June 15th, 2011 at 12:22pm
It turns out that the good old-fashioned petrol car isn’t that evil after all…or that it is evil, and the electric car isn’t the saintly solution that it was supposed to be…or something like that. I’ll let Yid with Lid explain.
Global Warming Moonbats believe that electric cars are one of the major solutions to the problem of man-made global warming which is causing the snow caps to melt, animals to die and your public library to run out of the book you have been waiting to read. According to a new study, electric cars could produce higher emissions over their lifetimes than gas equivalents.
According to the study, an electric car owner would have to drive at least 80,000 miles before producing a net saving in CO2. Many electric cars will not travel that far in their lifetime because they typically have a range of less than 90 miles on a single charge and are unsuitable for long trips. Even those driven 100,000 would save only about a tonne of CO2 over their lifetimes.
Yid with Lid then goes on to quote from an article out of The Australian:
a mid-size electric car would produce 23.1 tonnes of CO2 over its lifetime, compared with 24 tonnes for a similar petrol car. Emissions from manufacturing electric cars are at least 50 per cent higher because batteries are made from materials such as lithium, copper and refined silicon, which require much energy to be processed.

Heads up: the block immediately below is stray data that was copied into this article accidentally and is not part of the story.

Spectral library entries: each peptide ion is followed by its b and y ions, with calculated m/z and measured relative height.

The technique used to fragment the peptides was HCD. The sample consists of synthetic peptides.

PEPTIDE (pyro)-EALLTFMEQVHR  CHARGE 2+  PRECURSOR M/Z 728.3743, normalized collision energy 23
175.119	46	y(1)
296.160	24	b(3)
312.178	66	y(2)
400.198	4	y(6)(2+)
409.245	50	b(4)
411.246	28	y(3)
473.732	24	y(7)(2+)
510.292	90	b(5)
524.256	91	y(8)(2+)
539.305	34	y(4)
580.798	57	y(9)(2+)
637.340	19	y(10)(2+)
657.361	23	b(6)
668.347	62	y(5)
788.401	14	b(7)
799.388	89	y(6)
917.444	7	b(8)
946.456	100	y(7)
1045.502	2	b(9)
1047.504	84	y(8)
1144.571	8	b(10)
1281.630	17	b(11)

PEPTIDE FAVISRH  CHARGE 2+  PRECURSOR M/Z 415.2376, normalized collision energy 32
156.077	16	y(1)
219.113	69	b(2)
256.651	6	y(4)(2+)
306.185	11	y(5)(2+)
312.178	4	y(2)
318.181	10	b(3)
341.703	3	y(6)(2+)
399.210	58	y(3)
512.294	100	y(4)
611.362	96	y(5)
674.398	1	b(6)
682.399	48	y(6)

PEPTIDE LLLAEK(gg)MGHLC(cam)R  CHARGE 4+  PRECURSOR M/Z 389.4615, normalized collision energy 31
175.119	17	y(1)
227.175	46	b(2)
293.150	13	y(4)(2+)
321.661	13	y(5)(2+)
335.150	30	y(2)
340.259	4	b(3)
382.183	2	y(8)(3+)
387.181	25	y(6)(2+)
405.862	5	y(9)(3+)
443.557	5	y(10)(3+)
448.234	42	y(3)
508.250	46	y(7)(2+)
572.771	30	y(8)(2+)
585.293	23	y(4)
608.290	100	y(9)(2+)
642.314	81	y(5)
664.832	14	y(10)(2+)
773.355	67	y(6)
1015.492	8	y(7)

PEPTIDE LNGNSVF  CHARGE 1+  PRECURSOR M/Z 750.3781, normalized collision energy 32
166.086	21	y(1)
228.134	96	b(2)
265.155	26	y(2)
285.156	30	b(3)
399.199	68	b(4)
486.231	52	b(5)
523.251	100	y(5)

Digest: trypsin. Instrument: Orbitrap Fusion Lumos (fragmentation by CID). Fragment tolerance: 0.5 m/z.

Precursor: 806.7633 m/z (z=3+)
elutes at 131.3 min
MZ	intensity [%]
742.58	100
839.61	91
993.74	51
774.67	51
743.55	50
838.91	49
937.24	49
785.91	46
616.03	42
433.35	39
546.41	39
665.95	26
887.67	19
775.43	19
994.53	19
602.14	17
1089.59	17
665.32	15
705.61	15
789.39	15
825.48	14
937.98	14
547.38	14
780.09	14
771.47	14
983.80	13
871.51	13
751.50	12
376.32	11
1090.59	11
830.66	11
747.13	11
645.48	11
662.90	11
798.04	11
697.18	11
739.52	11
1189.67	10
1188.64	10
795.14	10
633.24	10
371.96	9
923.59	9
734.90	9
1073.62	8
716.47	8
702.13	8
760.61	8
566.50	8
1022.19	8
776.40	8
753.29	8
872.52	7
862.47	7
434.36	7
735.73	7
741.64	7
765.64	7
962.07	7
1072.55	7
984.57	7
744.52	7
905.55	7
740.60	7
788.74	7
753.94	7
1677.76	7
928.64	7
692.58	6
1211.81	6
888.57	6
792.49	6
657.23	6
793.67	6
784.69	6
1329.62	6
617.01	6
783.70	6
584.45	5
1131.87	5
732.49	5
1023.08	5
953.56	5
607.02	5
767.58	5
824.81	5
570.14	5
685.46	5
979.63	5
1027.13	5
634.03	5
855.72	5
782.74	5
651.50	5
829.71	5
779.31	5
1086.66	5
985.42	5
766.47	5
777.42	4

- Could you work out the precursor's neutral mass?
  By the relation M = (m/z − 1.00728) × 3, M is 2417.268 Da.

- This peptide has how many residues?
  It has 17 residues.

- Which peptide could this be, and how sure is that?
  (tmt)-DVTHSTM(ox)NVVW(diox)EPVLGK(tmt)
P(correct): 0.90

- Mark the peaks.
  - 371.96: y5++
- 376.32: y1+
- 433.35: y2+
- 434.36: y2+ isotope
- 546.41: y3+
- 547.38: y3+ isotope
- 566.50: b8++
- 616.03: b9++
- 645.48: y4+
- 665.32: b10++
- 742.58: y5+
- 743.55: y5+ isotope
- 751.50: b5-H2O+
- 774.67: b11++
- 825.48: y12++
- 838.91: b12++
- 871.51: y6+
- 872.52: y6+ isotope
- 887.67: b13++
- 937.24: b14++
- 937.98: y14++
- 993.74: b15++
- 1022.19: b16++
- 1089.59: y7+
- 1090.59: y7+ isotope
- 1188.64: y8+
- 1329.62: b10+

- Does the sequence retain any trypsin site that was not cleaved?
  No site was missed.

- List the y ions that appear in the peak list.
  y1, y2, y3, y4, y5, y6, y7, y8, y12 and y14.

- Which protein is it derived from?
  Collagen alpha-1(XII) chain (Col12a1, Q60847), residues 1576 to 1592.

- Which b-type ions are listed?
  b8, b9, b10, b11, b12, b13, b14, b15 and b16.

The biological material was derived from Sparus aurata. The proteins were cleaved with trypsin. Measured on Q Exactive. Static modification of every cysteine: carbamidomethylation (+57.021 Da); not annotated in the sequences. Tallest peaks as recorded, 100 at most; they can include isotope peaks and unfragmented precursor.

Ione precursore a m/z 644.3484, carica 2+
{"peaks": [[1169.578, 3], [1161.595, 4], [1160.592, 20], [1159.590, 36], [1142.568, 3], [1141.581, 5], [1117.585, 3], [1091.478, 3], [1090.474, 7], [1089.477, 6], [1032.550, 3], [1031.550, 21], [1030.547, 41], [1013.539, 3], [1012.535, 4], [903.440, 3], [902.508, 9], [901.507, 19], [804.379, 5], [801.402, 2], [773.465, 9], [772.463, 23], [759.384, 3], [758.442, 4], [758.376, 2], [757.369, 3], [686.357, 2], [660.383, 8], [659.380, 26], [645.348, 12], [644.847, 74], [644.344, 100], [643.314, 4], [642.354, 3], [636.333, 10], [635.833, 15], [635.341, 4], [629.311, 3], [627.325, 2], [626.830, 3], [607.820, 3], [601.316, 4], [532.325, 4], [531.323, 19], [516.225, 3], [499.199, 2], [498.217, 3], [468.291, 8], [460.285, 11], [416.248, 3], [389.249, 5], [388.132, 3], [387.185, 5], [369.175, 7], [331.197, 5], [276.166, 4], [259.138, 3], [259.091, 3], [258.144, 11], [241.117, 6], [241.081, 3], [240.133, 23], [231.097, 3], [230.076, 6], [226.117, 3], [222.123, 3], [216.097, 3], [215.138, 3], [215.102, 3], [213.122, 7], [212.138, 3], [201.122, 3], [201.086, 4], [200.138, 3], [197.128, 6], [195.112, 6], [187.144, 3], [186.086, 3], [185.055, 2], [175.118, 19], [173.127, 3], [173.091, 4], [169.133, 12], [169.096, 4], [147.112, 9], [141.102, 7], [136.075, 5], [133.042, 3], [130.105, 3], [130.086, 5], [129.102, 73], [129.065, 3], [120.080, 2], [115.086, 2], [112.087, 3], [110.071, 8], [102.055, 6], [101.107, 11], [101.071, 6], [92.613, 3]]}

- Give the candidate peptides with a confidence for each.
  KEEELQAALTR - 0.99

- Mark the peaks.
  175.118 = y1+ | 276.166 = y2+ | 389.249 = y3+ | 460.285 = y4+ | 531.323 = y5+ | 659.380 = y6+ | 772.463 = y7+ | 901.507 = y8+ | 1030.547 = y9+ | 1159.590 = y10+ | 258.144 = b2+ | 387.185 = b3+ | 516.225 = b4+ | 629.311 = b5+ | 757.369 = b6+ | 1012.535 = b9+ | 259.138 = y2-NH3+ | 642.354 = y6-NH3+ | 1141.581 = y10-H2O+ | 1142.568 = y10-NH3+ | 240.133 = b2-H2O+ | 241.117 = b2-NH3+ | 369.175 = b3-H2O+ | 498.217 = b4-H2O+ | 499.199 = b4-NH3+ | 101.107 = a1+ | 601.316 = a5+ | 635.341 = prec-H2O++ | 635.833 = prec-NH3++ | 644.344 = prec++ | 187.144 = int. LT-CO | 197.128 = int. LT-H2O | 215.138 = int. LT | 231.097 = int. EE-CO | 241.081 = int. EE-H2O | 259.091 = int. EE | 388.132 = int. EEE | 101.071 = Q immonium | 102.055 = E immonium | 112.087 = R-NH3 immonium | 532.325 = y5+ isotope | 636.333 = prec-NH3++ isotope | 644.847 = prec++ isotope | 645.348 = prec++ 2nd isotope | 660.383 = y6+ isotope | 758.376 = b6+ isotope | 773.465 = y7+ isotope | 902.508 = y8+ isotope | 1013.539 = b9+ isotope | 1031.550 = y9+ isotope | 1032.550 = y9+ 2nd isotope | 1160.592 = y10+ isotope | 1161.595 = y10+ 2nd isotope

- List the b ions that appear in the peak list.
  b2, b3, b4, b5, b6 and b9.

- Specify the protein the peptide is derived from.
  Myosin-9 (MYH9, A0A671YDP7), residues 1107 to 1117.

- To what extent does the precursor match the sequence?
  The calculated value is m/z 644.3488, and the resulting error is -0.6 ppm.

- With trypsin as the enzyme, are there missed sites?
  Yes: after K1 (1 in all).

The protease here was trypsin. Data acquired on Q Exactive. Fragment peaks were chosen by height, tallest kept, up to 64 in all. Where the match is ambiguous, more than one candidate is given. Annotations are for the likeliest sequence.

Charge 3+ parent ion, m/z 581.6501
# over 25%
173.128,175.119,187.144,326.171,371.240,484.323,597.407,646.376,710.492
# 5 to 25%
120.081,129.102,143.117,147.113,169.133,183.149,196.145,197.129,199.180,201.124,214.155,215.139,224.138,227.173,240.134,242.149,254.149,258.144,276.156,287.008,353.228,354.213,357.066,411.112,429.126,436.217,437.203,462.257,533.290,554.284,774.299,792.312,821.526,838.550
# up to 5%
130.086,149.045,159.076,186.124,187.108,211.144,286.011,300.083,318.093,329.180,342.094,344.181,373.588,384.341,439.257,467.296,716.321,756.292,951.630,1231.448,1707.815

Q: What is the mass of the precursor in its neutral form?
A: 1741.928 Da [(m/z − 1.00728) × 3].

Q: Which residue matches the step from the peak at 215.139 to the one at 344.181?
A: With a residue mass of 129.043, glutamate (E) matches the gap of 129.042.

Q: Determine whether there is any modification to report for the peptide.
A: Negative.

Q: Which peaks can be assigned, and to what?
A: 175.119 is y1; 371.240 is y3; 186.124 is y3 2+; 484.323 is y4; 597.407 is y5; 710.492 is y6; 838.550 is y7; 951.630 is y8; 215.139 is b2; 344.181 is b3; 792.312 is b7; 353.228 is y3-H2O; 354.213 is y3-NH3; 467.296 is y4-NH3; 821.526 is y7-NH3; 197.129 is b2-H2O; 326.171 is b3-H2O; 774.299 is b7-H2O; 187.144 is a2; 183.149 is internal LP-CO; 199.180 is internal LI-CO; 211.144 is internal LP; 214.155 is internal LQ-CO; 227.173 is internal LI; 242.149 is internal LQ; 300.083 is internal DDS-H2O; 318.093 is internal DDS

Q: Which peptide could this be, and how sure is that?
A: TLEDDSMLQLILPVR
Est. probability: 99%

Many electric cars are expected to need a replacement battery after a few years. Once the emissions from producing the second battery are added in, the total CO2 from producing an electric car rises to 12.6 tonnes, compared with 5.6 tonnes for a petrol car. Disposal also produces double the emissions because of the energy consumed in recovering and recycling metals in the battery. The study also took into account carbon emitted to generate the grid electricity consumed.
Darn, and there I was feeling all warm and fuzzy because my not-overly-efficient petrol guzzling car and my penchant for going on long drives for little reason (I’ve averaged 139 km per day over the last nine months, not including the kilometers travelled in the few weeks that I had a hire car) was helping to boost the concentration of carbon dioxide in the atmosphere, and feeding all of the plants, when all along I would apparently have produced more carbon dioxide in an electric car.
Then again, given that I can travel further before needing to refuel in my car than I would be able to do in an electric car, I probably am coming out ahead on the carbon dioxide count, but if I ever do become one of those “I only ever drive to work and the corner shop” people, then I’ll change to an electric car to keep that carbon dioxide count up.
(h/t to: Yid With Lid for the linked and quoted blog post, Mark Levin for bringing the blog post to my attention, and Ben Webster of The Times in London for the article which was reprinted in The Australian.)